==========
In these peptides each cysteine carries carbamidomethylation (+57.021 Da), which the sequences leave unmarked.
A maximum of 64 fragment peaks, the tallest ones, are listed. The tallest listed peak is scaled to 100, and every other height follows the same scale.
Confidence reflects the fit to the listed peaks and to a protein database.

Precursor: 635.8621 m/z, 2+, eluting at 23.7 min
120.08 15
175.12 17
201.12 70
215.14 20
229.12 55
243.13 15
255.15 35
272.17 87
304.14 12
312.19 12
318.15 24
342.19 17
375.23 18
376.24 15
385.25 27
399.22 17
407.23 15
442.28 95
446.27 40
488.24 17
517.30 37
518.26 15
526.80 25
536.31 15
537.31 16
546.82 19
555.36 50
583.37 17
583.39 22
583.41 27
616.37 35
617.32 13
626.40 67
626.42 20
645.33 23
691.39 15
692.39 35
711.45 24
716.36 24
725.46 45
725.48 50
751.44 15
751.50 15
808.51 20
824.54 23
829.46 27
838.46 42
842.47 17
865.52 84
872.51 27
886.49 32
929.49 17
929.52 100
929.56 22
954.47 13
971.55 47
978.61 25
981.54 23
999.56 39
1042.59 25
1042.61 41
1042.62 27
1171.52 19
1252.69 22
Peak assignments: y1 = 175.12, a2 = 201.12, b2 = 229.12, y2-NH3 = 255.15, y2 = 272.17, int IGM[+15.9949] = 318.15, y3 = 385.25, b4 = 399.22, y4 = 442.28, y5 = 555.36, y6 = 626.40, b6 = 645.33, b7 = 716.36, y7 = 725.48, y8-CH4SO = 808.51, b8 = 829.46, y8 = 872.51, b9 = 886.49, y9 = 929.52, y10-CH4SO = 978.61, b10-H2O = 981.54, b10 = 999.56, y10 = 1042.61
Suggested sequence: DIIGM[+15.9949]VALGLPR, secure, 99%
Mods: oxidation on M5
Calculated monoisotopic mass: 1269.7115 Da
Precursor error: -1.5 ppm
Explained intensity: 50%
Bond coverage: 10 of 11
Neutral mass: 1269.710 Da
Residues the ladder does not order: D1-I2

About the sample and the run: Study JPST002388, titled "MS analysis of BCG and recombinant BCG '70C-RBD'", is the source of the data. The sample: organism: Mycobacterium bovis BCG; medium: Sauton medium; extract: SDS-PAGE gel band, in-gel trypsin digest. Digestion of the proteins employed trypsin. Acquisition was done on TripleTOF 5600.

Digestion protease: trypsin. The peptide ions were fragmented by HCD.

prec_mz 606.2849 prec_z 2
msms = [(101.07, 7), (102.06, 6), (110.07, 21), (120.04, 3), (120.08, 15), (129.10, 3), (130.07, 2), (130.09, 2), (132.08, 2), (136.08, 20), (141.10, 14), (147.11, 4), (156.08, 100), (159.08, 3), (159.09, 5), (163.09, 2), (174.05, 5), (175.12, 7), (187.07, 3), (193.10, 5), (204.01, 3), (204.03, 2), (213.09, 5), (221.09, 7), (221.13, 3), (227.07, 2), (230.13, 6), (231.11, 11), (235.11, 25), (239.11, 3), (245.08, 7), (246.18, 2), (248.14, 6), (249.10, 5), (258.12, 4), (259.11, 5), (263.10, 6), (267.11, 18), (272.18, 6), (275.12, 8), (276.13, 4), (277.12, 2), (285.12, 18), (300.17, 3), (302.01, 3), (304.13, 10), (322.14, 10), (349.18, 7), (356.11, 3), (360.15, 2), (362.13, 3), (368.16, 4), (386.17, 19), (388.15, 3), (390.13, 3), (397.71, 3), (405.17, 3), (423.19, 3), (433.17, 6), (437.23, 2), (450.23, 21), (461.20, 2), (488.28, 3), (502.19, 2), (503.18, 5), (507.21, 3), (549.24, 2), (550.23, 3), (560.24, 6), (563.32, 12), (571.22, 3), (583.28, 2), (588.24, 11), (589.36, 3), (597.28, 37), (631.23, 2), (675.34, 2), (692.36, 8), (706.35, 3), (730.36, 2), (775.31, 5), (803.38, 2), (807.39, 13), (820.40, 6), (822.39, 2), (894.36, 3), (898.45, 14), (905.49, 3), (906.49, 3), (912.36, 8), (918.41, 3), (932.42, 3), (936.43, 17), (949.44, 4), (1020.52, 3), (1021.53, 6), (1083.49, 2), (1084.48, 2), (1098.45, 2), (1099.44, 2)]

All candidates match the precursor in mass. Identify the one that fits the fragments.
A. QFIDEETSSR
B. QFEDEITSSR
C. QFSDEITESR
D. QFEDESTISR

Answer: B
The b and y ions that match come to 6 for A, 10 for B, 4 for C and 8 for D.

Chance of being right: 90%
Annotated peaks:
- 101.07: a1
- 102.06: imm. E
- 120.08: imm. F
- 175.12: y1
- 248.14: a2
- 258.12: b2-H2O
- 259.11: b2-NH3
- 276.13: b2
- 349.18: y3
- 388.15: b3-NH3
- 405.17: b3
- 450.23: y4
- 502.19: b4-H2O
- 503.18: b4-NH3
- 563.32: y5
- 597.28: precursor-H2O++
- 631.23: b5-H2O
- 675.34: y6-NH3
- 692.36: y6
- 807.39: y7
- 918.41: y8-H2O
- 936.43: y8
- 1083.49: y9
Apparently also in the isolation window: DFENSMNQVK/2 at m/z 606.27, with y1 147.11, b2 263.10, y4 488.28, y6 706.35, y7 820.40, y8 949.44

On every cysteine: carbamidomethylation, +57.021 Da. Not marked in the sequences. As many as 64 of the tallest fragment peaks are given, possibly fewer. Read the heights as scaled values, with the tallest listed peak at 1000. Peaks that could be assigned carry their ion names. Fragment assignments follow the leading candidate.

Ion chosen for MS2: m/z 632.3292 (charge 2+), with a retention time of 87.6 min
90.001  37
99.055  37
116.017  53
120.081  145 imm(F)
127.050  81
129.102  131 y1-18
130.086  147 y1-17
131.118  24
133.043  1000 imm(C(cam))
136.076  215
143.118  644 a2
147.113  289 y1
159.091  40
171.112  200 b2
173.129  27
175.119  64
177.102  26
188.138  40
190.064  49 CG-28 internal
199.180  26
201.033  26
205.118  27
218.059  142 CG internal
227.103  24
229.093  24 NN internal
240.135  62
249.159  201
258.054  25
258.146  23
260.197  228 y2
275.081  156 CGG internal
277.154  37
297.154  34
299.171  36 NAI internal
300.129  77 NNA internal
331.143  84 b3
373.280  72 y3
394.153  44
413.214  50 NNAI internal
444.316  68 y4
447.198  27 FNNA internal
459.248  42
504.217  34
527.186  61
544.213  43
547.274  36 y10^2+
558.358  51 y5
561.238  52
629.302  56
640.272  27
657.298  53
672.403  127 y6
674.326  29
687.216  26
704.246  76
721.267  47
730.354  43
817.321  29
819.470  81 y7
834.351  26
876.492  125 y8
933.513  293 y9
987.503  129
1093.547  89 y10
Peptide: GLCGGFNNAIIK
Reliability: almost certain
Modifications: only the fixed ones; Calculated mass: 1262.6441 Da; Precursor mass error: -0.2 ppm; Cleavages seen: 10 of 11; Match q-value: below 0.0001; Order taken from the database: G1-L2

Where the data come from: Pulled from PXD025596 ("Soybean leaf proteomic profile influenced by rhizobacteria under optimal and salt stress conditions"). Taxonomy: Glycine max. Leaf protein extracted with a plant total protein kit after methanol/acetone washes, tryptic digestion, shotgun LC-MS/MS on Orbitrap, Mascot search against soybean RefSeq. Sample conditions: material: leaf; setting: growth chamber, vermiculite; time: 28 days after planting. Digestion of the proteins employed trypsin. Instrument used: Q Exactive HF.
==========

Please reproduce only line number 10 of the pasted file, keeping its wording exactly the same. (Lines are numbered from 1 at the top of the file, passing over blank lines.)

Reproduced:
243.13 15